Damage control in the age of divisiveness.
Q: I got into a political disagreement on a community social media page that turned really ugly. A lot of anger and hostility was directed at me, and I recognized some of these names from my street. There’s a definite chill on the block now. None of my neighbors seem to want to talk to me anymore. Any suggestions for how to mend fences? ~ Lonely Liberal
Oh dear. I have some ideas, but I am not at all certain they will fix the problem. Social media has really changed the way people interact, so these ideas are “in development.” It’s the best I’ve got — a three-pronged approach that I hope can change the unfortunate narrative affecting your peace and comfort.
First, deep breath. Social media attacks can feel extremely personal but try to remember it’s not real life. When things flame out on community groups, it’s easy to feel like everyone is watching but realistically the number of people who actually care about neighborhood squabbles is very small. Most of us have too much going on in our lives to invest much energy in other people’s political dustups on the internet. Don’t let a few grudge-holders make you feel unwelcome on your own block.
With this in mind, go back to the neighborhood page and speak your truth! Tell the group you’ve had some time to think, and you feel bad about the last thread you were on, that seems to have upset people. You can stress that it wasn’t your intention, but still own your part in the drama. Even if you don’t think you did anything wrong, there’s no reason you can’t apologize for how the conversation turned out, and admit you could’ve handled it better.
Because the truth is, online conversations don’t go off the rails by themselves. And that’s OK. Every miscommunication is a learning experience. Keep this in mind when you post your apology to the page, because chances are your haters will have a problem with it, and maybe you’ll even get attacked again. Don’t sweat it, they’re not your audience — all the other members of the group are. Admitting when you’re wrong and apologizing for any disruption you may have caused will earn you good credit with most people. Just stay positive, say your piece, and let the post run its course.
Hopefully that will soften things up. Next, how about a neighborhood get together at your house when the weather warms up? Invite everyone over for a cookout or host a multi-family yard sale or block party. Make light-hearted invitations, welcome everyone’s participation. If you are in a position to spring for a dj or bouncy house, go for it.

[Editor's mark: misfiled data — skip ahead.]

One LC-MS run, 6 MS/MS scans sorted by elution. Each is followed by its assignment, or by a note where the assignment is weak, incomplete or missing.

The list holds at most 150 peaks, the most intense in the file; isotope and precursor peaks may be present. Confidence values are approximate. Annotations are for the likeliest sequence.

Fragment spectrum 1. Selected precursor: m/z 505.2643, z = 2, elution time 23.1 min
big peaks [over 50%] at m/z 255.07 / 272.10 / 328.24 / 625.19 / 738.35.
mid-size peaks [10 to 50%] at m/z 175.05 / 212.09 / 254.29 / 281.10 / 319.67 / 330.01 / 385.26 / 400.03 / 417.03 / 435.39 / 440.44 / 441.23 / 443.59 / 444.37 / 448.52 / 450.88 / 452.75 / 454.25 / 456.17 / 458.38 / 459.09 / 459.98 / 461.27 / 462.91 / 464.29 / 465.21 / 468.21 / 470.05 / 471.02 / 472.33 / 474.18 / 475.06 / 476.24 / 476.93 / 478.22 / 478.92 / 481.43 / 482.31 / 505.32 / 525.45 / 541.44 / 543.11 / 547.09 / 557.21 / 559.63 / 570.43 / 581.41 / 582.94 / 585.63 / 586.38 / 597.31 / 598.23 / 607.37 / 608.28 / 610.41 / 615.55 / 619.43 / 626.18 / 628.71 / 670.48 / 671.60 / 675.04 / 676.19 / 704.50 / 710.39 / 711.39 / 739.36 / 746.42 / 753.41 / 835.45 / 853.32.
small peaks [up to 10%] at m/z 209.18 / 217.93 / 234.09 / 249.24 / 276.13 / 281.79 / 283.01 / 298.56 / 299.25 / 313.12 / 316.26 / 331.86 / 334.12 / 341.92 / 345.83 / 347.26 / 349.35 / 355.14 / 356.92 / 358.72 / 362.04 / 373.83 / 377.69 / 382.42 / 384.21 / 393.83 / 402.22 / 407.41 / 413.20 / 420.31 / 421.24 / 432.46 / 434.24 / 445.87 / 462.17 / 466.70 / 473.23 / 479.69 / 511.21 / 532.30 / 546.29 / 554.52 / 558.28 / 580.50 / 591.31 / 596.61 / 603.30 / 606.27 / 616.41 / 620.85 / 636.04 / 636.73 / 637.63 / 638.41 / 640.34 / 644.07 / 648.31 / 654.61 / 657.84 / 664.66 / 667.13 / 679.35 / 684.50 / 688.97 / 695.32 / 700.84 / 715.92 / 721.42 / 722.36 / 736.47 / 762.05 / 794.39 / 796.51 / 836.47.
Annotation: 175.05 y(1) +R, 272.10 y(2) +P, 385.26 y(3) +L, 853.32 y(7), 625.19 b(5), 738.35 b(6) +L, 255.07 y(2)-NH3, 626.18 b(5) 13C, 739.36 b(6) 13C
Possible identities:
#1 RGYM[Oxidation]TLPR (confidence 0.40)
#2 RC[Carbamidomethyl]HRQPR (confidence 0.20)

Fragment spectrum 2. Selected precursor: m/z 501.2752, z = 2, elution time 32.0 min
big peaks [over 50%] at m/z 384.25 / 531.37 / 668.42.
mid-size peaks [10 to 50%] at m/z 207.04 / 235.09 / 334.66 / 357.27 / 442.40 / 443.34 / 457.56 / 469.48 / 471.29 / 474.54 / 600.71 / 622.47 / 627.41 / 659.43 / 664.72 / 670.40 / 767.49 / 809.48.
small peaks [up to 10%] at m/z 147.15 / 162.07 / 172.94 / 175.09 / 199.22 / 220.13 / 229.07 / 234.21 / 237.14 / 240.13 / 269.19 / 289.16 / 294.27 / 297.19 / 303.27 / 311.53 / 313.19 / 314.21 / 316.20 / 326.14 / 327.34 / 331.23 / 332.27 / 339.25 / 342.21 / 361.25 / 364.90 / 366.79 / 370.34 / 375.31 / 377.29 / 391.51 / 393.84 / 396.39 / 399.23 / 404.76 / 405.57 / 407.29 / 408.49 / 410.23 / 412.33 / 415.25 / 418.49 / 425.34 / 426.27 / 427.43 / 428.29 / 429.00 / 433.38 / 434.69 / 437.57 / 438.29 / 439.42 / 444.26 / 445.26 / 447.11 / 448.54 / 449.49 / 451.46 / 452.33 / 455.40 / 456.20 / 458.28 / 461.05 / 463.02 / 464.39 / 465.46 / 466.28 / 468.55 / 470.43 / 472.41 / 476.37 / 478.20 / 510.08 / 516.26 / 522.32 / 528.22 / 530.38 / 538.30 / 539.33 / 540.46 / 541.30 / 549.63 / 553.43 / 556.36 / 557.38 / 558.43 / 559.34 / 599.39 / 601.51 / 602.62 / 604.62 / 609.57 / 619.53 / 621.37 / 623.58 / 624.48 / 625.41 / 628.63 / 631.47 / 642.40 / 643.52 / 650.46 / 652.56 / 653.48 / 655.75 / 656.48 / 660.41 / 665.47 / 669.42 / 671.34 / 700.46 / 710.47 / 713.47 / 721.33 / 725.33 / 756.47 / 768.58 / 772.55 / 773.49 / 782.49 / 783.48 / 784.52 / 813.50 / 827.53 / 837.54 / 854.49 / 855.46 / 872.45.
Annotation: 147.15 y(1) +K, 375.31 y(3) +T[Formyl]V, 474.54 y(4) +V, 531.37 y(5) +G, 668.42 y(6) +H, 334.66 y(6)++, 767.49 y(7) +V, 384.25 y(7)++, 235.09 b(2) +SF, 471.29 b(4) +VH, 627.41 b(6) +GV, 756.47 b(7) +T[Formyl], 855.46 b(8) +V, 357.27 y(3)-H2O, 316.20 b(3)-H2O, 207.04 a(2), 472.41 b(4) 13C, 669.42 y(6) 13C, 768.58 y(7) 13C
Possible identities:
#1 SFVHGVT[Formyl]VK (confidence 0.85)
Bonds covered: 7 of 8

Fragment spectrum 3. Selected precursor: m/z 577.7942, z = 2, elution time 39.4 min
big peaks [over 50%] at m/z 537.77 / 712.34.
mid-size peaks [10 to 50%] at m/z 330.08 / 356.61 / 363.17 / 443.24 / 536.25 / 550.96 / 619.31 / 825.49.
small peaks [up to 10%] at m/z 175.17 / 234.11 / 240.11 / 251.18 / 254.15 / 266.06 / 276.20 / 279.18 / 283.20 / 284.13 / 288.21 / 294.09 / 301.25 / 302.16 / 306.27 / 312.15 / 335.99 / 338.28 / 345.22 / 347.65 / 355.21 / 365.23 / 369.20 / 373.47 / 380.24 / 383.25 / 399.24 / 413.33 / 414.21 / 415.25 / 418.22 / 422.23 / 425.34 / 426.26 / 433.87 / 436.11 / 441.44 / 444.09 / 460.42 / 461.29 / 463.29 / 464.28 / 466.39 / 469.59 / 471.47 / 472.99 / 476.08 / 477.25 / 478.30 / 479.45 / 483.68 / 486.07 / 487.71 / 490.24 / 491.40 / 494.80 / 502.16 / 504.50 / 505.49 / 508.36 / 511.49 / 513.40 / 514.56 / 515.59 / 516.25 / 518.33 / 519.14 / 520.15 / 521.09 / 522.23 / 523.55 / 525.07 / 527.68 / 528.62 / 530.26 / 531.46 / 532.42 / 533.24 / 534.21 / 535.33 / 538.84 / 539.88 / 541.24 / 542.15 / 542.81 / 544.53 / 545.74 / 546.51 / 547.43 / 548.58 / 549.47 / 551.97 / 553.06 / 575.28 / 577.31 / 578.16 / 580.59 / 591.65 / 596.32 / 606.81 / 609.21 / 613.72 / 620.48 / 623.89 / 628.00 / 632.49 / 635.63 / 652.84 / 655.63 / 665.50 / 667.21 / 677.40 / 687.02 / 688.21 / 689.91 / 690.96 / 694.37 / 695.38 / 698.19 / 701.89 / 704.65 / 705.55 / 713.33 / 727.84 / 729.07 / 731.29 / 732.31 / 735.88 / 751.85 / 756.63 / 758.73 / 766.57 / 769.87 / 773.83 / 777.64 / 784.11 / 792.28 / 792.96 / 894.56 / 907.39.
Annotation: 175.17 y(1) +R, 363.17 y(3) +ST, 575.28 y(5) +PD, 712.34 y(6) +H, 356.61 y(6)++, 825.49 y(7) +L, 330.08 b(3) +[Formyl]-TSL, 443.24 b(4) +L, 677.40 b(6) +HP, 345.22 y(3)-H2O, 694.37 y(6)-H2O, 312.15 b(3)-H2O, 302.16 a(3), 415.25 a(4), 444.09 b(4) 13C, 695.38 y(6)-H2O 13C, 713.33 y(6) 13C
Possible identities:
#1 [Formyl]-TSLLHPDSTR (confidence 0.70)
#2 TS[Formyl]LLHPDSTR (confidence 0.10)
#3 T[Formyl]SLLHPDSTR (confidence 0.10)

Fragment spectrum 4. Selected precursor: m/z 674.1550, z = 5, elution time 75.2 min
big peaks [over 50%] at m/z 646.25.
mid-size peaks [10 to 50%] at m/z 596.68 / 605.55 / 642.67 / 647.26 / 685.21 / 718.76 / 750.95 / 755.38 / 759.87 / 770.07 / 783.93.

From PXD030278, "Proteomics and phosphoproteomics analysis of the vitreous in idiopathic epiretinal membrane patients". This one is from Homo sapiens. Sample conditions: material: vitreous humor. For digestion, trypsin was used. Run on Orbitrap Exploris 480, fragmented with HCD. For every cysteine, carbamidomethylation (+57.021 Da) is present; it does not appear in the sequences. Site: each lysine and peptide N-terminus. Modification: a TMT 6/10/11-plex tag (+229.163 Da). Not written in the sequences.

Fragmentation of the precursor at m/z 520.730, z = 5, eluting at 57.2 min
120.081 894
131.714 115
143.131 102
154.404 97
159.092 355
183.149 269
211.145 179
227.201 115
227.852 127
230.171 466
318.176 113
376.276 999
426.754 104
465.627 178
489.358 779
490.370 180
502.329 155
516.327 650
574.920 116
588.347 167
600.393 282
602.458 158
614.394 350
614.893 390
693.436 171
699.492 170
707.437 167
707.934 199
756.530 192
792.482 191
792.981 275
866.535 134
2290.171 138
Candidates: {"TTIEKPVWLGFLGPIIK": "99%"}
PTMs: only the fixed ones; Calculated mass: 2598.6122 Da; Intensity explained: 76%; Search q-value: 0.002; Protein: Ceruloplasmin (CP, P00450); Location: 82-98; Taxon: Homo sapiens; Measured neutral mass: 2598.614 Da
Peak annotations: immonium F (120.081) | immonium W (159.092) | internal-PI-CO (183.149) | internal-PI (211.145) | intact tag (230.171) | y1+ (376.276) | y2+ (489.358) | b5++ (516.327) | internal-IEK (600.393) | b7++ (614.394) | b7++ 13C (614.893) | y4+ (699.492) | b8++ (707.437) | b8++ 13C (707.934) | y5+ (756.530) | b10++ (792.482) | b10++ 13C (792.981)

Finally, keep your eye out for your neighbors, and try to strike up short, friendly, one-on-one conversations. “Hello, nice weather we’re having, How was your weekend, Boy those are some beautiful marigolds, Would you look at the blue eyes on Sherry’s baby…” You get the idea. Doesn’t really matter what you say, just keep your chat upbeat and politically neutral. You can do that, right? Unfortunately, almost everything these days has been politicized so…. tread lightly. And good luck.
Athena recommends erring on the side of caution from here on out with your neighbors. If you want to build bridges, you absolutely must begin on common, neutral ground. Freedom of speech is one of the things we all can appreciate about our country, but sometimes all that speech opens up wounds. It is time to heal. We can have disagreements but we are all in this together.
The political divisions in this country are cavernous right now, and so uncivil. To bring back community, we all have to start — one conversation at a time.
OTHER TIPS FOR BRIDGING THE GAP
Solve a neighborhood problem
People build trust when they work together to pursue a common purpose, such as getting a new street light installed, cleaning up a park or painting over graffiti.
Small, Kind Gestures
Small gestures, like shoveling a neighbor’s drive or walkway, are a great way to show you value your neighbors, and it may even give you a chance to get to know each other better.
If a neighbor does something you like, tell them! “That’s a beautiful garden!” “Your son has the best manners.” “I love how inviting your porch always looks.” Etc. They’ll be pleased to hear you noticed their good work.
News They Can Use
If you hear of any neighborhood news (events, crimes, development, special garbage pickups or event parking restrictions, etc.) give neighbors a heads-up.
Start (or Join) a Town Watch
Looking out for the neighborhood can build a shared sense of community. (If enough neighbors have dogs, you might even organize a “Paw Patrol” to train dog walkers how to keep an eye out for crime!) To organize your own Town Watch, visit townwatch.net.
AGREE? DISAGREE? Please comment below. Send your questions to AskAthena@nwlocalpaper.com